My heart is like a house.  It has many rooms.  And in those rooms, there are some pieces of furniture that sparkle as the sun shines through the windows.  You know those little squares of light where a lazy cat might lie all day?  Like that.  There are other pieces of furniture that never get any natural light at all because they are too far from the windows and too heavy to move.  There are several closets in my heart where no light ever goes and random old junk piles up, collecting dust in the darkness.  Then, there is the basement.  Down there, it is cold most of the time, kind of damp and musty.  And it is dark.  I don’t even know what is down there.  I have lost track and maybe it is best not to know.  None of the stuff in the basement ever moves into the light unless it is forced up and out. 

God is walking around in my heart with a flashlight and a shovel.  He is in the closets and in the basement, shining a bright light on all the old stuff that has piled up and wanting to dig it up and force it out.   He doesn’t point the light into the many shadows and dark places all at once.  And I can go days sometimes feeling like perhaps the basement and closets have been cleaned out and everything inside is sparkling in the sun.   But then, he goes farther into the basement, another step down, another crevice found.  

Yesterday, God pointed his flashlight with cutting precision into a really dark place.  I was reading Isaiah and came to chapter 60, verses 19-21:

"No longer will you need the sun to shine by day,
nor the moon to give its light by night,
for the Lord your God will be your
everlasting light,
and your God will be your glory.

Your sun will never set;
your moon will not go down.
For the Lord will be your everlasting light.
Your days of mourning will come to an end.

All your people will be righteous.
They will possess their land
for I will plant them there with my
own hands
in order to bring myself glory."

Now, most of this sounded wonderful to me as I read.  Something weird happened, though, when I got to the part that says “for I will plant them there with my own hands in order to bring myself glory.”  I had a twinge of discomfort and resistance.  I couldn’t place it at first, so I read the passage again.  And it happened again – a pushing back or a closing down at the idea of God doing something to bring himself glory.  This was a really hard thing and I feel saddened and ashamed by it.  Something so deep and dark in the basement of my heart, outside of my consciousness, resists that God should be glorified. If someone gets glory, that means that someone else does not, right?  If God gets the glory, then I do not.  If God is worthy of the glory, then I am not.   This diminishment of my self hurt and I resisted it without even realizing it.  My desire to protect and prop up my own ego is deeply engrained and powerful and dark.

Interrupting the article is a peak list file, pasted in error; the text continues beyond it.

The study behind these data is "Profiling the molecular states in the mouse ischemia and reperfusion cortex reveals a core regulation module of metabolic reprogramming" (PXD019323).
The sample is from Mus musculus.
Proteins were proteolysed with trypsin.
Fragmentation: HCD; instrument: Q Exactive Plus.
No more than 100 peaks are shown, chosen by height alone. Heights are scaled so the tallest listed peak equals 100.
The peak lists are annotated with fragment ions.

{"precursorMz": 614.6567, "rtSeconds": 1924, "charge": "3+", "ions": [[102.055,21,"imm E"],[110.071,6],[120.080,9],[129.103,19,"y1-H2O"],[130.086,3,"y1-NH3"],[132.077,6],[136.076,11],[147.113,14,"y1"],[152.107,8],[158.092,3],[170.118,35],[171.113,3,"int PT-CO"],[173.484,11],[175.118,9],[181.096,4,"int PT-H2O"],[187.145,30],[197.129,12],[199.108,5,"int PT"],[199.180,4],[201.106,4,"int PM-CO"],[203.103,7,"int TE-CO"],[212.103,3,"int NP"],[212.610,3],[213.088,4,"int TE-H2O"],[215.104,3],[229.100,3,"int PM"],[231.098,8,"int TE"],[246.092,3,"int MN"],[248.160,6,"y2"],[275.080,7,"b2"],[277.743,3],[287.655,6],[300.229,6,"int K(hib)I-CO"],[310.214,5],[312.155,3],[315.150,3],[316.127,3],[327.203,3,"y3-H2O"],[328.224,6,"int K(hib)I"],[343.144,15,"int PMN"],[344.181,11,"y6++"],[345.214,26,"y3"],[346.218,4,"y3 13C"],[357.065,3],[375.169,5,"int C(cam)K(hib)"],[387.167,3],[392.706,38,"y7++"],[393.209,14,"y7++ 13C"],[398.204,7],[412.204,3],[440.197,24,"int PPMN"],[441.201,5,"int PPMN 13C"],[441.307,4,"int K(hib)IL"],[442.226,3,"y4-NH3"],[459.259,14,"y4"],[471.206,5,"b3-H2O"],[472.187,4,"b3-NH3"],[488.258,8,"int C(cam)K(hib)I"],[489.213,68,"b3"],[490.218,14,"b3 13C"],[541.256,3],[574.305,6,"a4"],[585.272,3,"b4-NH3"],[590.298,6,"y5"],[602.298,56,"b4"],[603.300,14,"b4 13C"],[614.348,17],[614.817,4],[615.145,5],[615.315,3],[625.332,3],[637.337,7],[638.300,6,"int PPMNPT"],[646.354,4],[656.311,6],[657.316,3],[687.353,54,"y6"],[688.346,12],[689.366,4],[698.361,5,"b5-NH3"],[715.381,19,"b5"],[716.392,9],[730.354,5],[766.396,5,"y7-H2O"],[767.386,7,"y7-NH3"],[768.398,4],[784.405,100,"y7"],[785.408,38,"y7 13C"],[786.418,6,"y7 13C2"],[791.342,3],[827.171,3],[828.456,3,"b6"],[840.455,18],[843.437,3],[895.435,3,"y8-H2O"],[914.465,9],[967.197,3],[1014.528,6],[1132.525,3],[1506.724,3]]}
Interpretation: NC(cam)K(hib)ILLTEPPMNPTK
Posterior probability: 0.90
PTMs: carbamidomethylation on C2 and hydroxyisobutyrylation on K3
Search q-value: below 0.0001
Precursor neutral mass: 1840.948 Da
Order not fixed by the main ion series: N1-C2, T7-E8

The reality is that there is a desire in my own heart for God’s glory.  To admit this, well, you try it.  See how it feels.  Perhaps it will bring to mind this description of Satan:

"How you have fallen from heaven,
O morning star, son of the dawn!
You have been cast down to the earth,
you who once laid low the nations!
You said in your heart,
'I will ascent to heaven;
I will raise my throne
above the stars of God;
I will sit enthroned on the mount of
on the utmost heights of the sacred
I will ascend above the tops of the
I will make myself like the Most
(Isaiah 14:12-14)  This is fall-to-the-ground, face-down, ask-for-forgiveness darkness of the soul.  This is the essence of sin:

"Sin has many manifestations but its essence is one.  A moral being, created to worship before the throne of God, sits on the throne of his own selfhood and from that elevated position declares, 'I AM.'  That is sin in its concentrated essence; yet because it is natural it appears to be good.  It is only when in the gospel the soul is brought before the face of the Most Holy One without the protective shield of ignorance that the frightful moral incongruity is brought home to the conscience. . . . However painful, it is precisely this acute moral consternation that produces true repentance and makes a robust Christian after the penitent has been dethroned and had found forgiveness and peace through the gospel."

(A.W. Tozer, The Knowledge of the Holy)

I have places in my heart that sit in soft shadows – my deception, and lust, and unkindness.  But then, there is the bottom of my heart, which is utterly without light, buried in darkness, seemingly never to be claimed or acknowledged.  It is so far down that I couldn’t even identify it.  Before yesterday, I could not have articulated my desire for God’s glory.  I didn’t know it was there.  I would not have thought it was.  And then God came in with his flashlight and a shovel.  Today I feel bruised and sore, dethroned and brought low.  I have been convicted, guilty-as-charged.  I am so sorry.  But most of all, I feel something inside being transformed and made new, like Christ is reversing the very essence of my self-centered, self-aggrandizing nature so that I am capable of fully honoring God and sacrificially loving others.  In other words, by shining his light on my darkness and shoveling out my deepest sin, Christ forgives me and then works to transform me to be more like him.  (Philippians 2:5-11)